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Re: WHY bother with a assessment?

Re: WHY bother with a assessment?2010-10-24T04:53:07+00:00

The Forums Forums I Just Found Out! The Right Doctor WHY bother with a assessment? Re: WHY bother with a assessment?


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Seconded. Trashman, your comments are thoughtful and useful to others. You have not wasted anybody’s time here. Your willingness to participate in this forum in spite of your difficulties is inspiring.

From the doctor’s perspective, there’s a problem. There is no blood test or X-ray that will confirm ADD. It has to be done based on what the patient reports. People can and will lie to get desirable drugs (like pain killers or ADD drugs). There is a strong illegal market for ADD drugs. They are bought and used by non-ADD high school and university students to enhance their academic performance. So the doctor has to do what he can to weed out people “faking” the symptoms then reselling their prescription meds. Part of that process is using old school records – if there’s evidence from a third party (like a teacher) from thirty years ago that you had this problem back then, that helps prove that you’re not faking it.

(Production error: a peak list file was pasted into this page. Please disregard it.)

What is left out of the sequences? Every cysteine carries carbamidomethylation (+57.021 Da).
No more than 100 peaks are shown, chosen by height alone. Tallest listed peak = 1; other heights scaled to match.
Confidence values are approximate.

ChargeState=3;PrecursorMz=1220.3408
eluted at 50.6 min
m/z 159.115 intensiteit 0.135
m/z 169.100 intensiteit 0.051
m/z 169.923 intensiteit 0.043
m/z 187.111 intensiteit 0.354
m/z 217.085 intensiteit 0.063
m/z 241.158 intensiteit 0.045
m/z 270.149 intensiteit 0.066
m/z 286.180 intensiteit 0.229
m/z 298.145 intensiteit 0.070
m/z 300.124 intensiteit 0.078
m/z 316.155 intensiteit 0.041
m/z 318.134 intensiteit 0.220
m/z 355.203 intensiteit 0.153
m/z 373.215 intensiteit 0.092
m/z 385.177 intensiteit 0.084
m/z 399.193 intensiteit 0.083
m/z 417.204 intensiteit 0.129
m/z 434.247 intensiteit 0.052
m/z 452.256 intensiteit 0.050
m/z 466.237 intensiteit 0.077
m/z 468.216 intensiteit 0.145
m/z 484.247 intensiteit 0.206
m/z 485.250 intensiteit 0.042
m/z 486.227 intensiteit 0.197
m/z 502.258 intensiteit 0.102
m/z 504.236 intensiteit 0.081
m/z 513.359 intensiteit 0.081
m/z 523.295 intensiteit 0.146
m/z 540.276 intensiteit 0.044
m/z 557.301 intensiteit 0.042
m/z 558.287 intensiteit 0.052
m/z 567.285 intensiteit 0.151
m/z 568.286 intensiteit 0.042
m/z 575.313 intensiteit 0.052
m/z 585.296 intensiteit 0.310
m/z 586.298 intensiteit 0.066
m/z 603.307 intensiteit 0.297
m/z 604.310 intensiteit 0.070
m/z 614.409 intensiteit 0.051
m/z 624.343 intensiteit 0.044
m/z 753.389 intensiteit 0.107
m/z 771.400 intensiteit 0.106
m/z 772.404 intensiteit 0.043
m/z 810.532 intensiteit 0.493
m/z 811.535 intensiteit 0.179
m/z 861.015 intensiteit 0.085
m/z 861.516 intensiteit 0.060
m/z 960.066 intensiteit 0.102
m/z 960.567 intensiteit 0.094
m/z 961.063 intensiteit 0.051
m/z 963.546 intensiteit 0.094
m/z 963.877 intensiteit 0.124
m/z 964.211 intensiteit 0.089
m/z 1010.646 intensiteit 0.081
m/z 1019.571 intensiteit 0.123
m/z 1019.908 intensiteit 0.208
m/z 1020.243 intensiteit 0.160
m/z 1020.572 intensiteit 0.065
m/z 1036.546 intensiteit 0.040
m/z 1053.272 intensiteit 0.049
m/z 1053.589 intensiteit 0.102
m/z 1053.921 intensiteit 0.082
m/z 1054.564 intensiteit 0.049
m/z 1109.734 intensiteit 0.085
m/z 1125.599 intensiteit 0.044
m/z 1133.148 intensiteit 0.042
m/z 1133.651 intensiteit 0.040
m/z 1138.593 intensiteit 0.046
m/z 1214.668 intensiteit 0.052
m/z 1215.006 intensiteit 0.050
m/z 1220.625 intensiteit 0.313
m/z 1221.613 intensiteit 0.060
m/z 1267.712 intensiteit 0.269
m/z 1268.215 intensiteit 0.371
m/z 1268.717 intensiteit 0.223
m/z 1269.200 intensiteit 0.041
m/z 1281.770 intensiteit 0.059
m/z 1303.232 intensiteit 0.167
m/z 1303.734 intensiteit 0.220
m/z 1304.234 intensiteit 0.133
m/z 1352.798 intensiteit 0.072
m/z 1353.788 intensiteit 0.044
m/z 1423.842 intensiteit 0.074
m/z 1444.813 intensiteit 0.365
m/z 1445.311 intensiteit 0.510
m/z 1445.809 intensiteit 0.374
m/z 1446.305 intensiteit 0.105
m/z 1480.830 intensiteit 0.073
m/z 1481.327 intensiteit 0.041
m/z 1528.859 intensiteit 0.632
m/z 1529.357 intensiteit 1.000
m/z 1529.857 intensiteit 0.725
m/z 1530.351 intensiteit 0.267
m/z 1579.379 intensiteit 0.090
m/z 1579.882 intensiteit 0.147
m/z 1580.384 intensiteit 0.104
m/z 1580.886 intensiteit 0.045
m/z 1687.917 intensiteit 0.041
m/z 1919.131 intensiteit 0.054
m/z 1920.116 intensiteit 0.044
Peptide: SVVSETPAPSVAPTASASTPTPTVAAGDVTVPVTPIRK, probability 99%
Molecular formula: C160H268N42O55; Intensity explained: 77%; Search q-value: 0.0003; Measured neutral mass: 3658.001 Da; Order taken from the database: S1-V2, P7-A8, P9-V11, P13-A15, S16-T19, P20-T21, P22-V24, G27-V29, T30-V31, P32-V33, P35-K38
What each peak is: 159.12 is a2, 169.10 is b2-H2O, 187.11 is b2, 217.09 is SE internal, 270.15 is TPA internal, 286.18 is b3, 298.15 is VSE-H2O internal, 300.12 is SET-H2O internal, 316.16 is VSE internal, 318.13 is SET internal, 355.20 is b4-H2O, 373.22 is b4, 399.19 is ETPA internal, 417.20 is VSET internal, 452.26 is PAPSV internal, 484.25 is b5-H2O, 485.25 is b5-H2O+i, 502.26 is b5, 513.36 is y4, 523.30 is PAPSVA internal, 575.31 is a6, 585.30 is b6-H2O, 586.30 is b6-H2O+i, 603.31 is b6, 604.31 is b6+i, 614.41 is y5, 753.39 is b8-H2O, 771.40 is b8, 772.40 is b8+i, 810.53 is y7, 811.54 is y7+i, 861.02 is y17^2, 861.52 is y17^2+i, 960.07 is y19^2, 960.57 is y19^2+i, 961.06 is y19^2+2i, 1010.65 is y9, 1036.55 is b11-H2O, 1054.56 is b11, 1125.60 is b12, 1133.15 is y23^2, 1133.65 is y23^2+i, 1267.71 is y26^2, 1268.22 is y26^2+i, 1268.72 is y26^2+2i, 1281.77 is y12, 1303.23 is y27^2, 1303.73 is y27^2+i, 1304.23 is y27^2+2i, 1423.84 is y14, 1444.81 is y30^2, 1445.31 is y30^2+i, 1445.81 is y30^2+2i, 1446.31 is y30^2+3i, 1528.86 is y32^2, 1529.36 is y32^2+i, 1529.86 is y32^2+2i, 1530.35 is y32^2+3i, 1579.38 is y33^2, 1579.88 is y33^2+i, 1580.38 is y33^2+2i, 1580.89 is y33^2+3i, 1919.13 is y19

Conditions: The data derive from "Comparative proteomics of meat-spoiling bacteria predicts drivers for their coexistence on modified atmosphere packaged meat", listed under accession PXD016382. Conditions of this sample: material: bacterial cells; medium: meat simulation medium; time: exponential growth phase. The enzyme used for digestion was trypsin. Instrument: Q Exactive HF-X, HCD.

You’re right. A sensible person ought to recognize that the older we get, the more likely it is that we will no longer have living parents, and will have long ago lost track of our old report cards etc. If the doctor wasn’t willing to do an assessment without your school records or parents, he should have told you that at the beginning. Being jerked around like this is not helpful.

Getting diagnosed will be harder for those of us without living parents or school records – and in fairness making the diagnosis with certainty will be harder for the professionals seeking to help us. That said, I think you could benefit from being screened for ADD and other learning disabilities. Even if you aren’t requesting accommodation now, it doesn’t mean that it won’t be necessary somehow or useful at some point in the future. There may be help available now, and breakthroughs in the future both in medication and in other therapies that could greatly improve your quality of life, but you might need a formal diagnosis to qualify for that help. I think it’s worth continuing to pursue this.